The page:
Without really crowdsourcing at all, I would imagine that a majority of tuned in Mariner fans were pleased with the John Jaso trade. As the M’s and their supporters are all too aware, finding a decent big league catcher isn’t easy, and the acquisition came with the added bonus of sending Josh Lueke out the door.
If there was any facet of the deal that made fans pause, it was the ease in which Jaso was acquired. We’re talking about a catcher who posted a 116 wRC+ in 2010 and has four years of team control left on his contract. Why did the Rays give him away for a marginally effective reliever with a well documented off field history?
The easy answer is that the Rays simply didn’t think Jaso was going to be effective going forward. Jaso was dealt to the M’s on November 27th, and considering that Jose Molina signed a deal with the club one day later, I’ll just go ahead and assume that they weighed the pros and cons of each and went with Molina. As to why the Rays opted for a career backup over a guy like Jaso who should, at least in theory, be in his prime, I think there were three main reasons.
First, Jaso’s defense isn’t very good. Catcher defense is difficult to quantify, but from what research has been done, Jaso doesn’t stack up well with the competition and he compares particularly poorly with Molina. Molina is one of the best in the business at throwing out runners (40% caught stealing rate for his career) while Jaso’s meager 19% CS rate doesn’t really deter anyone from trying to take an extra base.
Additionally, saberist Mike Fast (now employed by the Houston Astros) has done some research on pitch framing, and while defensive numbers should always be viewed with a hefty dose of skepticism, he found that Molina was the best in baseball at framing pitches. By contrast, Jaso was a below average receiver. If Fast’s estimates are correct, Molina is more than a win better than Jaso due to pitch framing alone.
Second, Jaso was never an impact prospect, and his major league breakout was something of a surprise. The Rays have a reputation for moving players through their farm system slowly, but Jaso’s pace through the minors was glacial. He was only an eighth round pick, but even the low picks that reach the majors tend to show their skills early and are promoted quickly. Jaso spent six and a half seasons in the minors before getting called up for good in 2010 and he repeated a level on three separate occasions. His minor league career is a lesson in perseverance but also serves as an indication that the Rays never thought terribly highly of him as a major league catcher. I’m not saying the Rays are right or wrong about Jaso: only that a quick review of his career suggests that the Tampa Bay brass still haven’t bought into his breakout from two years ago.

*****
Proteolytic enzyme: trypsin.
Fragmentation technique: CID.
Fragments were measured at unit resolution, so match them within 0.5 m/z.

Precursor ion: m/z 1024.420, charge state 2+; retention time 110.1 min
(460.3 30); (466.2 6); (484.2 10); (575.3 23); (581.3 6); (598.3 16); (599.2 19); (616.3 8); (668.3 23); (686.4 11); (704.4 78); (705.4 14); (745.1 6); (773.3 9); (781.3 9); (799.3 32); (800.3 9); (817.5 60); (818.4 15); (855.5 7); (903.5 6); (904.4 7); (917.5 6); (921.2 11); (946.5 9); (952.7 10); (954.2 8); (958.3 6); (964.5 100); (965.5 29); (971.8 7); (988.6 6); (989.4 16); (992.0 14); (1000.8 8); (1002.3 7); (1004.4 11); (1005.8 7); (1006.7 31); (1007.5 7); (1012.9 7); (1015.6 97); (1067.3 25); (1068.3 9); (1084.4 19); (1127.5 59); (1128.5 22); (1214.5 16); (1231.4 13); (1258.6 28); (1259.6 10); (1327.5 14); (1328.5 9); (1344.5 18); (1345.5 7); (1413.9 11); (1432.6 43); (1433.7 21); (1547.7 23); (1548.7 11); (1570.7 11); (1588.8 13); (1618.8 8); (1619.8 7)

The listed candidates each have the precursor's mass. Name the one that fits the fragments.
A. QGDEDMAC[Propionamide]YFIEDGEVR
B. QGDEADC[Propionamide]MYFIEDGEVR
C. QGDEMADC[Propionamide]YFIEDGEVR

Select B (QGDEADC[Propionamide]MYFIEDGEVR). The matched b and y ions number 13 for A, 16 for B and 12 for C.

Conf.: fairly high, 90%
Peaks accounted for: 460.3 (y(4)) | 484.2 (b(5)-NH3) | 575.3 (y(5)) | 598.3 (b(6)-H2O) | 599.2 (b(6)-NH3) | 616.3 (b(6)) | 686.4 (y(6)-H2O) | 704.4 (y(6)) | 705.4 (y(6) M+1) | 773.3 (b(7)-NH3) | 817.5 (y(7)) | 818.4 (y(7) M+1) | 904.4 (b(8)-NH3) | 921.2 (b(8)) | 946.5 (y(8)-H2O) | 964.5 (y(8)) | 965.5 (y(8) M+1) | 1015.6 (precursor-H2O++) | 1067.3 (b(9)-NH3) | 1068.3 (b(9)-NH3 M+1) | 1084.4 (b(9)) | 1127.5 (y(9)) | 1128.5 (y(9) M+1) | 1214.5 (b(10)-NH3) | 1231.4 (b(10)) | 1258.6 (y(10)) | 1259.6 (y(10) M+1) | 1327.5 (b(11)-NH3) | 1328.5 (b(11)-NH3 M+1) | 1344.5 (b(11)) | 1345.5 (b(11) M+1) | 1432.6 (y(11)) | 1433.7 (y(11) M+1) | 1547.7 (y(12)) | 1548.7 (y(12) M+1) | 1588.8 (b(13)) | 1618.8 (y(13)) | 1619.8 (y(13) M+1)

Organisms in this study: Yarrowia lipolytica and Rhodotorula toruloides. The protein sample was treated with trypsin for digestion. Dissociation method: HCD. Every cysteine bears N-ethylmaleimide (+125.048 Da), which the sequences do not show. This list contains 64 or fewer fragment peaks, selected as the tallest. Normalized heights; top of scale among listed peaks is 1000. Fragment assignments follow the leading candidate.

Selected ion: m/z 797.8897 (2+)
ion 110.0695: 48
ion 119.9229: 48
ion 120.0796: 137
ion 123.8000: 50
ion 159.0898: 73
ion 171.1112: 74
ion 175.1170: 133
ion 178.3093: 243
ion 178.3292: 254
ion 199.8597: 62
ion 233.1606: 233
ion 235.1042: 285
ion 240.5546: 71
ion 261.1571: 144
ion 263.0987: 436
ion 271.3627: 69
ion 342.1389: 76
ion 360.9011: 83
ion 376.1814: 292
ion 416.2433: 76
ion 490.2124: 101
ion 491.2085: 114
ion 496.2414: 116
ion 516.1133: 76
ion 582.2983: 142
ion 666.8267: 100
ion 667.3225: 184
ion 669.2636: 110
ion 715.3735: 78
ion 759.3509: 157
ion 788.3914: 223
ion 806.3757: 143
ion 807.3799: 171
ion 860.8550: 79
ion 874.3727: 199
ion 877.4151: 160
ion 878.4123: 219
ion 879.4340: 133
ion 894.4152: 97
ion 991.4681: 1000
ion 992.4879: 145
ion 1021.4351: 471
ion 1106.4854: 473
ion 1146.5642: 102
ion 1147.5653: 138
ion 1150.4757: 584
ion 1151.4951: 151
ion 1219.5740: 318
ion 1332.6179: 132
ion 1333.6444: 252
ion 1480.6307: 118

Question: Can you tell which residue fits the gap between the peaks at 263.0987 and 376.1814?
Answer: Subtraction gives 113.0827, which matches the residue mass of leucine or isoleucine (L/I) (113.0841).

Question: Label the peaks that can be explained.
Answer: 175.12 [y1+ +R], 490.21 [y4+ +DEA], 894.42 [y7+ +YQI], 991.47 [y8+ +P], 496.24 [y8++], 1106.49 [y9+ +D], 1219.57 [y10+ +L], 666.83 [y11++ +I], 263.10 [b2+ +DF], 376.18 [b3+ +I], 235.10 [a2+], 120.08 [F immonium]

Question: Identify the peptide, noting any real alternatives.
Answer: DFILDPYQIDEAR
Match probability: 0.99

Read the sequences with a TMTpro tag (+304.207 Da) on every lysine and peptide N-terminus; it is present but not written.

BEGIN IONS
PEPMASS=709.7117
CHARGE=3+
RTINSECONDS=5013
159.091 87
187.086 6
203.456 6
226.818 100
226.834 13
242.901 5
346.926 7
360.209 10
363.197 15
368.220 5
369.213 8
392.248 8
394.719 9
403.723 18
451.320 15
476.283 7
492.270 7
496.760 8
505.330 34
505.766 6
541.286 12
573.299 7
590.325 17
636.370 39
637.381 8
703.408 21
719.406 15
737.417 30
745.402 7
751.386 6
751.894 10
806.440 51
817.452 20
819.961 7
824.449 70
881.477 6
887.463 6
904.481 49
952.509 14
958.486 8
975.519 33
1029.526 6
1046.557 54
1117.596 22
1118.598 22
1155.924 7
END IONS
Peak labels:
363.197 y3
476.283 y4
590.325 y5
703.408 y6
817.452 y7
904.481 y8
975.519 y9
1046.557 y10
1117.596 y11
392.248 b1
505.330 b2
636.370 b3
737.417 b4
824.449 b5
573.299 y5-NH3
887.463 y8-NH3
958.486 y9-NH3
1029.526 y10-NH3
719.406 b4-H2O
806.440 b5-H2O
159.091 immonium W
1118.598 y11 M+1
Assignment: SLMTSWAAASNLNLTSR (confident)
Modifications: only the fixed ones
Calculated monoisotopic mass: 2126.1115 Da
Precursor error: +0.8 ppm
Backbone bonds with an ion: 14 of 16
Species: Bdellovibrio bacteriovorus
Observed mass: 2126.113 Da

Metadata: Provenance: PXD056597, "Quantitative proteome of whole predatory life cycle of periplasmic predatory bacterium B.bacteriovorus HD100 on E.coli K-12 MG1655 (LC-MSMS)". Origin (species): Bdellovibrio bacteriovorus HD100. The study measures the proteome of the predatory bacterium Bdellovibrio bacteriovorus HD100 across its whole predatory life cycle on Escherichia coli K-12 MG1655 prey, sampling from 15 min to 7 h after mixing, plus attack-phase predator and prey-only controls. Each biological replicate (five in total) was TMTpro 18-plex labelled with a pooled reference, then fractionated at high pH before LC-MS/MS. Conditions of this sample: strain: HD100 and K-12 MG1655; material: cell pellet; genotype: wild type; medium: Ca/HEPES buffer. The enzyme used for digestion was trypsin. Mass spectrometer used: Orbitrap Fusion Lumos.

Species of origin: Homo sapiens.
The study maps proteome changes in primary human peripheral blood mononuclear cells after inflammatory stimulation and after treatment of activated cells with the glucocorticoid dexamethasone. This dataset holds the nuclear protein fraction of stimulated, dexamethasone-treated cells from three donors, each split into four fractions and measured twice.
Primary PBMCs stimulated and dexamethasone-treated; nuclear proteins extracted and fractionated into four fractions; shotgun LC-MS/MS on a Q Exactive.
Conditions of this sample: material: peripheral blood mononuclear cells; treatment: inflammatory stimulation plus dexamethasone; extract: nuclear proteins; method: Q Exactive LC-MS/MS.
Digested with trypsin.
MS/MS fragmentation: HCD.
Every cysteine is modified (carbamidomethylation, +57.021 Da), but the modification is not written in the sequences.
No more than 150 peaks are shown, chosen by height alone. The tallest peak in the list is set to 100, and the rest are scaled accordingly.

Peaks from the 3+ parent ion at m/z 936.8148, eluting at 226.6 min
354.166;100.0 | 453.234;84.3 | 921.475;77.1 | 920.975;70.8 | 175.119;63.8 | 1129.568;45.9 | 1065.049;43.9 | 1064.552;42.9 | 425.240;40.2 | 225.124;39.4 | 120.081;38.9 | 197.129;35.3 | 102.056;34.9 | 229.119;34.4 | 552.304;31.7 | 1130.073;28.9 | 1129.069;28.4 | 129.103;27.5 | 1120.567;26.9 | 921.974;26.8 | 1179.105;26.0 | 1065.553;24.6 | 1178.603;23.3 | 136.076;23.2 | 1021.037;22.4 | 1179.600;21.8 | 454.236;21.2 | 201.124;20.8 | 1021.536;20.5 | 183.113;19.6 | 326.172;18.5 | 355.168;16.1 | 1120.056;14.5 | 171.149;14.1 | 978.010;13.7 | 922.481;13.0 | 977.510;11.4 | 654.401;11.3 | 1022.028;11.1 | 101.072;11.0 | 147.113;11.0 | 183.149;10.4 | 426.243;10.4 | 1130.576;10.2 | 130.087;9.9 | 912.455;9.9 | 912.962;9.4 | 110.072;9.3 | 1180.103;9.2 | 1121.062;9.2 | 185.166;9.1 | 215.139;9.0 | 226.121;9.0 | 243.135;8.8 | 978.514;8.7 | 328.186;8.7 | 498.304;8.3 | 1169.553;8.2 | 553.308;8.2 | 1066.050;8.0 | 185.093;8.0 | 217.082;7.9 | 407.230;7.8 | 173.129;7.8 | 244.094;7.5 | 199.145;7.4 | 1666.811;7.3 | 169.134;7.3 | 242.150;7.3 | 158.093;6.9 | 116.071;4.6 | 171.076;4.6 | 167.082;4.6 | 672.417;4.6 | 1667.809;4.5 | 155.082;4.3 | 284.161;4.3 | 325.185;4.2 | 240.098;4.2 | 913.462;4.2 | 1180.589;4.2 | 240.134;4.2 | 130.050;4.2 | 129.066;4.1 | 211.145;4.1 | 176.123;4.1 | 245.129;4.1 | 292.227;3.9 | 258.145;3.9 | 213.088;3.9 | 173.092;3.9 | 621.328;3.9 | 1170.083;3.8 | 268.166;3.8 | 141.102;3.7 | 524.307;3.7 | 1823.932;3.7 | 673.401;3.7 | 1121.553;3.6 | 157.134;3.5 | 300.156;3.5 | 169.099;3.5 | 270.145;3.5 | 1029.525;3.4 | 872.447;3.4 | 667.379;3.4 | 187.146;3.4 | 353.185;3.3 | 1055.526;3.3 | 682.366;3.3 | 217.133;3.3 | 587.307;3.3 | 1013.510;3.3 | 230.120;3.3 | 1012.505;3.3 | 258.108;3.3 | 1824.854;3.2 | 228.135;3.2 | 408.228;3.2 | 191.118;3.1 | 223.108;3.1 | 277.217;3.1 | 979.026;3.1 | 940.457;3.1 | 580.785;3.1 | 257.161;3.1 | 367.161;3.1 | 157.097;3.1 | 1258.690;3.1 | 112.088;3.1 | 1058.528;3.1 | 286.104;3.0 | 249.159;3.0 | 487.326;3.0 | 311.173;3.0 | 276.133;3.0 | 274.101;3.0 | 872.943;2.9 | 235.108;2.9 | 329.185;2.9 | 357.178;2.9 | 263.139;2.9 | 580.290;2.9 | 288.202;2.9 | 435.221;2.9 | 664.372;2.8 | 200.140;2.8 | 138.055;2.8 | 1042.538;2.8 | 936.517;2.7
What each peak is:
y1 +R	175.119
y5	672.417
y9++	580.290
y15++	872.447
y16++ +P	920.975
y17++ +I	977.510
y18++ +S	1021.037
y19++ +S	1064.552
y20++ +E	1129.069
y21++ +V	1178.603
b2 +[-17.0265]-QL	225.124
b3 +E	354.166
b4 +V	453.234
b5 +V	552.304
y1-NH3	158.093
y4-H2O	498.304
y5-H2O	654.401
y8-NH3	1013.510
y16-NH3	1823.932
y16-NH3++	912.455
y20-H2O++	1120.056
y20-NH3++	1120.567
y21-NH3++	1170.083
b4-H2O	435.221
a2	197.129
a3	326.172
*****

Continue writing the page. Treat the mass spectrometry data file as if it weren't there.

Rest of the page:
Finally, the biggest reason Jaso was available on the cheap is because he had a lousy year in 2011. Oftentimes a poor season is a great buy-low opportunity, particularly when a player’s performance is hindered by injuries or extenuating circumstances, or when his peripherals suggest a rebound is likely. None of those appear to be at play with Jaso. Yes, he did visit the disabled list with an oblique strain, but he was already well on his way to a bad year at the plate when he went down in July.
Worse, a glance at Jaso’s peripherals indicate some concerning trends. A calling card of Jaso’s game is his selectivity at the plate: he walked in nearly 15% of his plate appearances in 2010 and that figure is backed by several similar percentages when he was a minor leaguer. He complemented his ability to take a walk with good bat control: he only struck out in 9% of his PA’s in 2010, and again, posted similar minor league figures. Those numbers flipped in 2011. In and of itself, that kind of a switch in both BB% and K% is unusual. For Jaso, it’s also unfortunate, because without any power, he needs to walk and give himself plenty of chances to get on via a base hit. Less walks and more strikeouts defeat both both objectives. And while it’s true that his numbers in 2011 were deflated by a lousy BABIP, a slow catcher who hits a lot of ground balls is a bad candidate to post a high figure in that department going forward.
Ultimately, Jaso seems more like a very good backup catcher and decent pinch hitter than a big league starter. In addition to his struggles last year, he’s neutered by lefties (.188 career batting average) and at age twenty-eight isn’t likely to get a whole lot better. That doesn’t mean he wasn’t worth acquiring: not by a longshot. He does hit righties pretty well (career 104 wRC+) and his defense is probably a little better than what Miguel Olivo and Jesus Montero can provide. If Jaso can prove that 2010 was no fluke, and that he can be a solid big league regular, Jack Z will have swindled another victim. But even if Jaso doesn’t have that kind of projection, he still can be effective in a platoon, and his bat off the bench can pay dividends for years to come.